In an effort to recognise the efforts of humanitarian workers who have lost their lives in the course of duty, the UN Association of Australia (Victorian Division) held a Public Forum on Wednesday 22 August at Federation Square in Melbourne, with an expert panel discussing Australia’s contribution to humanitarian efforts worldwide.

… Catherine Walker … kicked off the forum by drawing attention to the inevitability of danger in a humanitarian worker’s job …

The panel comprised facilitator Beth Eggleston (Humanitarian Advocacy Coordinator at Oxfam Australia) and a panel of five – Catherine Walker, Richard Towle, Bob Handby, Meg Quartermaine and Alan McLean – each at the helm of senior positions at aid organisations AusAID, UNHCR, Australian Red Cross, Oxfam Australia and RedR Australia respectively.

First, keynote speaker Catherine Walker, with a wealth of 20 years’ experience at AUSAid, kicked off the forum by drawing attention to the inevitability of danger in a humanitarian worker’s job, where they place themselves in harm’s way to save the lives of innocent bystanders.

As Walker drew upon heartening statistics – such as the fact that Australia is the fifth largest bilateral funder of food and a leading UN donor – she stated that a humanitarian response alone is not sufficient to address the global problems of natural disasters and civil wars. Rather, disaster risk reduction in the form of critical infrastructures and warning systems, as well as prevention initiatives, need to be put in place.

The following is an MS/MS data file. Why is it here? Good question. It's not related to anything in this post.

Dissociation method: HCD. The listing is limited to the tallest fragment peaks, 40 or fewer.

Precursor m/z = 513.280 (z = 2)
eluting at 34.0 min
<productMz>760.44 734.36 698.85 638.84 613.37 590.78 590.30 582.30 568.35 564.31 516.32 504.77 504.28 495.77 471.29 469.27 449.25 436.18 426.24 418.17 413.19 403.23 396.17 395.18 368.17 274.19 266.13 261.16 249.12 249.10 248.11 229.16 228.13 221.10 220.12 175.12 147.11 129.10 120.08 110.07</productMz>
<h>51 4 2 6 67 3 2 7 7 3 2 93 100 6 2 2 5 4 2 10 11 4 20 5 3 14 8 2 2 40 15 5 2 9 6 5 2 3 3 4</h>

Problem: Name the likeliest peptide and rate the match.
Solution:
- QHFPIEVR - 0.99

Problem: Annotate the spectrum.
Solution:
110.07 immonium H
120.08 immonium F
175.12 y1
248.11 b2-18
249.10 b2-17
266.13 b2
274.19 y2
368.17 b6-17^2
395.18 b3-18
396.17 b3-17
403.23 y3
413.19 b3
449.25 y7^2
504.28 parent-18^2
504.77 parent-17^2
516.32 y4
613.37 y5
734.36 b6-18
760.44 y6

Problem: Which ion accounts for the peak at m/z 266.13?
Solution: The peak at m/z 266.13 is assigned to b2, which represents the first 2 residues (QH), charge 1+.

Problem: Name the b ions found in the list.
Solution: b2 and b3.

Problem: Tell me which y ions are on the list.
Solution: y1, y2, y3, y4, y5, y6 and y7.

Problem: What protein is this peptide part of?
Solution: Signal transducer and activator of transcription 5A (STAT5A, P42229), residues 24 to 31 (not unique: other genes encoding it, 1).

… humanitarian workers are not just collateral in the war-torn areas they work in; they are the targets.

United Nations High Commissioner for Refugees, Richard Towle, then took to the stage to expand upon the humanitarian challenges that are “often obscured by political rhetoric”. But first, he reminisced upon the meaning of World Humanitarian Day and paid tribute to de Mello, calling him “one of the most remarkable UN officials”.

“We’re here to recognise the personal side of humanitarian work. Today is a day to reflect on Sergio and the other 21 people. It was a terrible and fateful day. We don’t celebrate it, we recognise it.”

Far from painting a rosy picture of a humanitarian aid worker’s life, Towle shared every sobering detail – from the fact that aid workers have one of the highest rates of collapsed marriages, where 60 per cent of them live away from their families, to the increasingly grim reality that humanitarian workers are not just collateral in the war-torn areas they work in; they are the targets.

… Australians are effectively contributing to the global alleviation of poverty and suffering.

As Towle outlined the various challenges plaguing the contemporary humanitarian line of work, he closed his speech with promising markers of how Australians are effectively contributing to the global alleviation of poverty and suffering. According to Towle, Australians are known throughout the global humanitarian world for being dedicated and hardworking aid workers – a fact that was reiterated by various members of the expert panel – and $17 million was raised last year alone through $25-$30 donations to the typical backpacker trawling the streets.